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Boosting Disaster Prevention through Innovative Risk Governance

Insights from Austria, France and Switzerland

image of Boosting Disaster Prevention through Innovative Risk Governance

In 2014 the OECD carried out work to take stock of OECD countries' achievements in building resilience to major natural and man-made disasters. The report suggested that albeit significant achievements were made through effective risk prevention and mitigation management, past disasters have revealed persistent vulnerabilities and gaps in risk prevention management across OECD. Based on the findings of this OECD-wide report a cross-country comparative study was undertaken in Austria, France and Switzerland to test the recommendations put forward in specific country contexts. This report summarises the individual and comparative country case study findings. It highlights that the risk prevention policy mix has shifted in favor of organisational measures such as hazard informed land use planning or strengthening the enforcement of risk sensitive regulations. In the meantime, the great need for maintaining the large stock of structural protection measures has been overlooked and vulnerability might increase because of that. The report highlights the need for better policy evaluation to increase the effectiveness of risk prevention measures in the future. The report highlights practices where countries succeeded to make risk prevention a responsibility of the whole of government and the whole of society, by analysing supporting governance and financing arrangements.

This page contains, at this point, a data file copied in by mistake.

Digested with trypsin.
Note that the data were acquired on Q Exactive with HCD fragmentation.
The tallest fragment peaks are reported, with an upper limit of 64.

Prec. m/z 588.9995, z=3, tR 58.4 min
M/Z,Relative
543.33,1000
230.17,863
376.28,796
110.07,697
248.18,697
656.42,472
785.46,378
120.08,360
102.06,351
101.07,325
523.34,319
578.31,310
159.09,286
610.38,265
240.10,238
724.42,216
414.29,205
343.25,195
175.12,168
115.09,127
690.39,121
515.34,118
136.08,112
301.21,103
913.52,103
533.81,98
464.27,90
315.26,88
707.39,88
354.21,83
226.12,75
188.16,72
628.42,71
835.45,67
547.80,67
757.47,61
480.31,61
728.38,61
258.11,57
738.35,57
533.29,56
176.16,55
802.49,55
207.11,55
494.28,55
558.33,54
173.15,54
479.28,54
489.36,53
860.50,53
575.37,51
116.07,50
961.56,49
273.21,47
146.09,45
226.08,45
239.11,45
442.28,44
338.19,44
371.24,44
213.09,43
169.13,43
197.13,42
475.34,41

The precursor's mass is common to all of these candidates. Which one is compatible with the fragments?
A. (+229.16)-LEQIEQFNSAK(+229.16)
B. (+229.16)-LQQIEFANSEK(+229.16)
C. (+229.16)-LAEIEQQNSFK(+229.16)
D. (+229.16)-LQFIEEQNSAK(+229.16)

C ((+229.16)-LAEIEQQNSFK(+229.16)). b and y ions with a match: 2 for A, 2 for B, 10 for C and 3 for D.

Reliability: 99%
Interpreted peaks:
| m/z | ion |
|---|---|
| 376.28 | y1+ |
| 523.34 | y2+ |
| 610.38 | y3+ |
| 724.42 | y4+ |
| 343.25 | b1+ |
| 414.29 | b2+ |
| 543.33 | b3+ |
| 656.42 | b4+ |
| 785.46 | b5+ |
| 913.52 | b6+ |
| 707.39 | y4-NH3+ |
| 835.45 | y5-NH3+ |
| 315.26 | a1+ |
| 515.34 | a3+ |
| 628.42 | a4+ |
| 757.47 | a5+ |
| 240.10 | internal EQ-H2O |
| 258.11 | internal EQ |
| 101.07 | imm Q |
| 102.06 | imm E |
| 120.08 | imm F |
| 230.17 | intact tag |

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Boosting resilience through innovative risk governance: the case of the Rhône river in France

This chapter summarises France’s progress in bolstering resilience against natural disasters through innovative risk governance across the Rhône River Basin. Due to the basin’s large size, natural hazards include river and coastal floods, but also torrents, storms and earthquakes. The chapter shows that a major Rhône flood is considered a critical risk for France, given the basin’s size and economic importance. The chapter explains that recent floods have sparked a number of disaster risk prevention reforms, emphasising the need for a basin-wide approach, as well as giving local communities an important role in engaging in local risk management. It is shown that during reform processes it is key to dedicate adequate financial and technical competences to those with new disaster risk prevention responsibilities. Finally, the chapter emphasises the large untapped potential of a whole-of-society approach to risk management, where clear roles are assigned and risks are effectively communicated to all stakeholders.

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